Acute Tubular Necrosis (ATN)

No items found.



Acute tubular necrosis (ATN) is the predominant form of acute kidney injury (AKI), and can be ischemic or nephrotoxic in origin. Ischemic ATN is a form of pre-renal AKI where the decrease in renal perfusion leads to injury and necrosis, most commonly in the PCT and medullary ascending limb.

Ischemic ATN can be precipitated by myocardial infarction or in cases of severe blood loss. Reduced blood flow to the afferent arteriole damages endothelial cells, leading to decreased NO and increased endothelin level, which in turn cause vasoconstriction and a subsequent reduction in glomerular filtration rate (GFR). Unique to ATN, ‘muddy brown’ casts appear in the urine, indicative of the necrotic epithelial cells that accumulate in the tubular lumen.

Nephrotoxic ATI occurs due to toxic substances that damage the tubular epithelial cells, with the PCT being particularly vulnerable. Causes of nephrotoxic ATI include aminoglycosides, IV contrast, and damaged muscle (crush injuries or rhabdomyolysis).

ATN progresses through three phases: initiation, maintenance, and recovery. The initiation phase lasts ~36 hrs, and is characterized by nearly normal renal function. The maintenance phase lasts 1-2 weeks following the initial injury, and is a critical stage where the signs and symptoms of AKI develop, such as oliguria and increased BUN & creatinine. The recovery phase is marked by tubular re-epithelialization, significant diuresis (3-5L/day) and can result in electrolyte imbalances like hypokalemia, hyponatremia, hypocalcemia, & hypomagnesemia.

Lesson Outline

Don't stop here!

Get access to 155 more Pathophysiology lessons & 13 more medical school learning courses with one subscription!

Try 7 Days Free


What is the etiology of acute tubular necrosis (ATN) and how is it linked to acute kidney injury (AKI)?

Acute tubular necrosis (ATN) is the predominant form of AKI and is commonly precipitated by decreased renal perfusion, termed prerenal AKI. Factors such as severe blood loss or myocardial infarction can lead to systemic hypoperfusion. This results in ischemic damage to renal tubules, culminating in ATN.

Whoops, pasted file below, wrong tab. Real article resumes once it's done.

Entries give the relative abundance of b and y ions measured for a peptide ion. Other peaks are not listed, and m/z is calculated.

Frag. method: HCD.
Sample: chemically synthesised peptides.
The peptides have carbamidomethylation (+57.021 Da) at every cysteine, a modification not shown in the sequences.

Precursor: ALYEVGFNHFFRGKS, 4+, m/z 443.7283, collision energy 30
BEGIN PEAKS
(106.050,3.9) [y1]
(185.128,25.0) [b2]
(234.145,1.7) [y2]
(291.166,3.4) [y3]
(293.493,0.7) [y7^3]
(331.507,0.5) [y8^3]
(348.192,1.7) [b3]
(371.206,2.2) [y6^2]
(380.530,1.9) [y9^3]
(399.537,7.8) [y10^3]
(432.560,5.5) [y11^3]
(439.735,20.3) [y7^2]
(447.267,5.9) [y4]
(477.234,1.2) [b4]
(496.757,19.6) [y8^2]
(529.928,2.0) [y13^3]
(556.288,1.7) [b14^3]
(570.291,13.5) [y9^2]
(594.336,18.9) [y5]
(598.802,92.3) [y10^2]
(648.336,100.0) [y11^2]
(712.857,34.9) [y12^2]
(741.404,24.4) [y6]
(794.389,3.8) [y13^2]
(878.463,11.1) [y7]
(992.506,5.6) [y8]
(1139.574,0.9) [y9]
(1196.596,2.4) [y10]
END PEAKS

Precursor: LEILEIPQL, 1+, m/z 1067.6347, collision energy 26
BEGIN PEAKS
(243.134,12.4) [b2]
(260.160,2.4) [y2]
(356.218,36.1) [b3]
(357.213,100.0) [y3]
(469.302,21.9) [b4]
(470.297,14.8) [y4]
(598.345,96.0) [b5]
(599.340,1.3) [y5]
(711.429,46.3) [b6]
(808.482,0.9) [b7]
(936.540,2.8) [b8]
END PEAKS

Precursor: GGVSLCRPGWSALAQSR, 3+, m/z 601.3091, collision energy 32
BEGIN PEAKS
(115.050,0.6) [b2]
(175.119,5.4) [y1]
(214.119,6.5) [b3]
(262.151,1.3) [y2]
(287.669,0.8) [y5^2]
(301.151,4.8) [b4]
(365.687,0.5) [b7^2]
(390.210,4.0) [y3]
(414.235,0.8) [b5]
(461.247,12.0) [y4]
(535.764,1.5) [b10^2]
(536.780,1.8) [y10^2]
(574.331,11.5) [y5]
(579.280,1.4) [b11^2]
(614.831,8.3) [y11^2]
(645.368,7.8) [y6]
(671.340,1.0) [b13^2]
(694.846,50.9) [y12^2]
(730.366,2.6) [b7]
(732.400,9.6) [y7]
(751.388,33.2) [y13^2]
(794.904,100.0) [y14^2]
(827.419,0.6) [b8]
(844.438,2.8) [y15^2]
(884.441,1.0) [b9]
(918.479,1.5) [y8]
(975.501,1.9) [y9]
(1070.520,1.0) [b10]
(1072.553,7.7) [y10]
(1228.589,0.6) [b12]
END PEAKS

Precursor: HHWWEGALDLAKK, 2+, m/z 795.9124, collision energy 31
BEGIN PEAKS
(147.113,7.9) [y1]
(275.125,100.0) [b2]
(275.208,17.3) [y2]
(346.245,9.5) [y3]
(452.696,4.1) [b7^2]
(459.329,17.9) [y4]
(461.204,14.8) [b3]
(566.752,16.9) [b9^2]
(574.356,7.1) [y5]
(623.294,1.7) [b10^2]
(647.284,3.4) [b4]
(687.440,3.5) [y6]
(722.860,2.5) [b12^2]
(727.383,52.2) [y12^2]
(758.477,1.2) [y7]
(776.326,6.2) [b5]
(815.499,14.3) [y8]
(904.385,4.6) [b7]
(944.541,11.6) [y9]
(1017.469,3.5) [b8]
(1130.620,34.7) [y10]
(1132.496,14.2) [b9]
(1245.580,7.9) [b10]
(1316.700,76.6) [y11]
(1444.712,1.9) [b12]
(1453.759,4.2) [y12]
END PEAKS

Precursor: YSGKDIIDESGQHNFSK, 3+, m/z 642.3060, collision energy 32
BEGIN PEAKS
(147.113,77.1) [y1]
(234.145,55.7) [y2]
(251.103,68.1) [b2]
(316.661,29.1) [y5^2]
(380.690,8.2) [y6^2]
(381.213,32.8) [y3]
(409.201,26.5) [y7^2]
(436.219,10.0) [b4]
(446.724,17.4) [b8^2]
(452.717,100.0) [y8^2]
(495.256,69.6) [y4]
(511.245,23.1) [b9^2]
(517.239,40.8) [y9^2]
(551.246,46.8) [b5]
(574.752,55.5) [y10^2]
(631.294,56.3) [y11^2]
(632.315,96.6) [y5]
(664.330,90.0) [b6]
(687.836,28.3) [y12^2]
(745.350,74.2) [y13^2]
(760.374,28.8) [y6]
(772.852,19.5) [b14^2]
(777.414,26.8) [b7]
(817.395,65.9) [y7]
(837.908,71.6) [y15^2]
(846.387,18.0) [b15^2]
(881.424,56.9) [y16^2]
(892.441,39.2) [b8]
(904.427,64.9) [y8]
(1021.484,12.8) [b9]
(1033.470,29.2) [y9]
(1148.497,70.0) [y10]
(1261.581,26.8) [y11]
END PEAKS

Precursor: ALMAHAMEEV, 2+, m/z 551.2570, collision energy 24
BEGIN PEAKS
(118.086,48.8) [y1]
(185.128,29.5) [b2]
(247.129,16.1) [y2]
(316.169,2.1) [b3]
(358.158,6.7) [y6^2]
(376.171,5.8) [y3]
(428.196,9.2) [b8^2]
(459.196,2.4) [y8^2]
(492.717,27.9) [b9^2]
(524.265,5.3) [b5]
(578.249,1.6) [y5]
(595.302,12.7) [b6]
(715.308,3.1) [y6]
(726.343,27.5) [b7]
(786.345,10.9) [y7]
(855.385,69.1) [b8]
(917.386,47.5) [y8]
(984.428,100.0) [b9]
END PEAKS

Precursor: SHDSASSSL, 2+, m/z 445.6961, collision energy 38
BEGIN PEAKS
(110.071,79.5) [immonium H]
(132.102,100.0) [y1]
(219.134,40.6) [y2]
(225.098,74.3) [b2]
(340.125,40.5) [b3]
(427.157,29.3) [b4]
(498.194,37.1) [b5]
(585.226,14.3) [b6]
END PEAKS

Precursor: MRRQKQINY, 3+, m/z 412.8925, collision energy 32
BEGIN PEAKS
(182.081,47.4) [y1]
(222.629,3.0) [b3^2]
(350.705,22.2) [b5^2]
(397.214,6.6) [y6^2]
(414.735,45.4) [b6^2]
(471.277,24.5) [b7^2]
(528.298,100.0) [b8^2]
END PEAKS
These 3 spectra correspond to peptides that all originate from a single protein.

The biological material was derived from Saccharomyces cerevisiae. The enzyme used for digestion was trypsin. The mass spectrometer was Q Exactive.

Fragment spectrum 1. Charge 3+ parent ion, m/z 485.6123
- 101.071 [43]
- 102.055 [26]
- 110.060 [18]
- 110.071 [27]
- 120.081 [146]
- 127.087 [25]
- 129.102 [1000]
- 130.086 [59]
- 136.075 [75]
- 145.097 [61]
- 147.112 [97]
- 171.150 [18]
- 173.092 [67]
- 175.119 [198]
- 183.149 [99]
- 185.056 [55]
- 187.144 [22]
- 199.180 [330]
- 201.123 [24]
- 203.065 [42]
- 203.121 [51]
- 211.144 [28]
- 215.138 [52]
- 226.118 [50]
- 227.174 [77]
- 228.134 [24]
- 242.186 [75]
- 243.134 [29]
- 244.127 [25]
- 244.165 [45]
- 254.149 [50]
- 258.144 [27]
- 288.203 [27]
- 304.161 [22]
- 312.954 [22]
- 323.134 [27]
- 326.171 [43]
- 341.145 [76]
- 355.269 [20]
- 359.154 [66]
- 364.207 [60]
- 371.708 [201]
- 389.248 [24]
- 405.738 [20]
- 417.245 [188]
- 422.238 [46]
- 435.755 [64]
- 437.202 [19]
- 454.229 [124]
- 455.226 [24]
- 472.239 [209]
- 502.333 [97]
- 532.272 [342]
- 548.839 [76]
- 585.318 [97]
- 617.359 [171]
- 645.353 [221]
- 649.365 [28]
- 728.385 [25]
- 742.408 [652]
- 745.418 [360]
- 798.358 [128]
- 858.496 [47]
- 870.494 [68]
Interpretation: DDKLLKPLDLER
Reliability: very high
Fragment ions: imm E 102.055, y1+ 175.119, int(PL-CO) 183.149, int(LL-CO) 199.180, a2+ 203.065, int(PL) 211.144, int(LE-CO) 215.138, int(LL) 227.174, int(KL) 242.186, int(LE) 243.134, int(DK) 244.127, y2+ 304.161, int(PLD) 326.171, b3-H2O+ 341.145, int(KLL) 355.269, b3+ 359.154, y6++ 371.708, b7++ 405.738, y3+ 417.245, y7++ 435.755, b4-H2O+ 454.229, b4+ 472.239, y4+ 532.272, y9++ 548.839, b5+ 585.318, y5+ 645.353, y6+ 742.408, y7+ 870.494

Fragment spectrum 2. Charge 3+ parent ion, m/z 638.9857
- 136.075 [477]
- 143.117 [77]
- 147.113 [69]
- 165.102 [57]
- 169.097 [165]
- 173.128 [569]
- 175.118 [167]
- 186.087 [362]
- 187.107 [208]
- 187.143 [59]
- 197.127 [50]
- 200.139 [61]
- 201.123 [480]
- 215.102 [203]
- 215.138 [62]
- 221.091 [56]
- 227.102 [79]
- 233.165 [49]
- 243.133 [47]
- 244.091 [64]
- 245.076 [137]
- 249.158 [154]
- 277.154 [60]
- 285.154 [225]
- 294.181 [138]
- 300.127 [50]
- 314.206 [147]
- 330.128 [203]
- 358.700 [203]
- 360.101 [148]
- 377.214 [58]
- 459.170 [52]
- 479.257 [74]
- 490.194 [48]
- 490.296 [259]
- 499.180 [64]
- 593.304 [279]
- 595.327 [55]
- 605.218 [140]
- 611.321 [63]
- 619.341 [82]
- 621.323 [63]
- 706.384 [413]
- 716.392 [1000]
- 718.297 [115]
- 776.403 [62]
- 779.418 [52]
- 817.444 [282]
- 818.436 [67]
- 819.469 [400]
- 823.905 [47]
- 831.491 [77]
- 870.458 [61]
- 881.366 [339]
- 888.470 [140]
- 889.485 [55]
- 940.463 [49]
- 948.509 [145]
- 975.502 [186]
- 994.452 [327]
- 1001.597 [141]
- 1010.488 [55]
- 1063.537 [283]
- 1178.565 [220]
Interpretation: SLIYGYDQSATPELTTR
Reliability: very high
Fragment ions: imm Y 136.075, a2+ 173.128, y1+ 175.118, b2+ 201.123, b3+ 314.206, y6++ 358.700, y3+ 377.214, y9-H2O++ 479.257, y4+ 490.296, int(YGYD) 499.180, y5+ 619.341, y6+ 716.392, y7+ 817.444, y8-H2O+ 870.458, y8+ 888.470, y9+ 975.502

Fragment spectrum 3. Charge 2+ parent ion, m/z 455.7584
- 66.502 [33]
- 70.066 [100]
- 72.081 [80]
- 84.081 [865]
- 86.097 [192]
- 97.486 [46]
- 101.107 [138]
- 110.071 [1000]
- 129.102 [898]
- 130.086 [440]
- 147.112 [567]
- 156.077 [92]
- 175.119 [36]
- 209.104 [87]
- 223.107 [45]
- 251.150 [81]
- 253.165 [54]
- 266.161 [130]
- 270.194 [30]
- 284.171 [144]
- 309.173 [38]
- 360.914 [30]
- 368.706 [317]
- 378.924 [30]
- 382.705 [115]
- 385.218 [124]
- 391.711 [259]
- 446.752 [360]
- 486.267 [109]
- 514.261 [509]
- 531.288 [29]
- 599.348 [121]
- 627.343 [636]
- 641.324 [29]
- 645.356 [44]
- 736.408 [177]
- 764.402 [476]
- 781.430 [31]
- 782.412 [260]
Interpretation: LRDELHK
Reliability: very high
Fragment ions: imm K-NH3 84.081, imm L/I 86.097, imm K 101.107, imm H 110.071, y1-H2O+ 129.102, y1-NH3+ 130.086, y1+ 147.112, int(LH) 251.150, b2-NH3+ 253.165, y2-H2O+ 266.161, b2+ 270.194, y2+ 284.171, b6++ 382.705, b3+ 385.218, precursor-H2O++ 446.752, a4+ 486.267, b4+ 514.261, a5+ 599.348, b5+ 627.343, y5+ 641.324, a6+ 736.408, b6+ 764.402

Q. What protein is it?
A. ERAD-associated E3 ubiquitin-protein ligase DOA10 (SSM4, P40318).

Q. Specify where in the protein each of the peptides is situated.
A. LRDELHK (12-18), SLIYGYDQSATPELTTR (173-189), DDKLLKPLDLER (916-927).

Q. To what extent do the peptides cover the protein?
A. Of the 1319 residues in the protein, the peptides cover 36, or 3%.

What is the pathogenesis of ischemic acute tubular necrosis (ATN)?

Ischemia inflicts damage on endothelial cells, leading to a decline in nitric oxide production, a vasodilator, and an increase in endothelin, a vasoconstrictor. The ischemic damage to the afferent arteriole induces vasoconstriction and hampers blood flow to the glomerulus, thereby reducing the glomerular filtration rate (GFR), a key event in the onset of ATN.

What urinary system changes are indicative of ATN?

ATN manifests as "muddy brown" casts in urine sediment, a result of sloughed tubular cells. These cells can obstruct the tubular lumen, exacerbating the reduction in GFR. Histologically, the nephron in ATN will display dilated tubules, patchy loss of epithelial cells, ruptured basement membranes, and epithelial cell vacuolization.

What are the phases of progression of acute tubular necrosis (ATN)?

ATN evolves through several phases: initiation, maintenance, and recovery. The initiation phase, lasting ~36 hours, is marked by the initial insult such as MI or sepsis but features relatively normal renal function and urine output. This is followed by the maintenance phase, which lasts 1-2 weeks post-insult and is characterized by AKI symptoms like oliguria and metabolic abnormalities. The recovery phase ensues, characterized by tubular re-epithelialization and profound diuresis, which may result in electrolyte imbalances.

Which agents have a known association with causing acute tubular necrosis (ATN)?

Nephrotoxic substances can precipitate ATN, particularly the proximal convoluted tubule, which is especially susceptible. Agents such as aminoglycosides, intravenous contrast, and heme pigments from damaged muscle (as in crush injuries or rhabdomyolysis) can result to nephrotoxic ATN.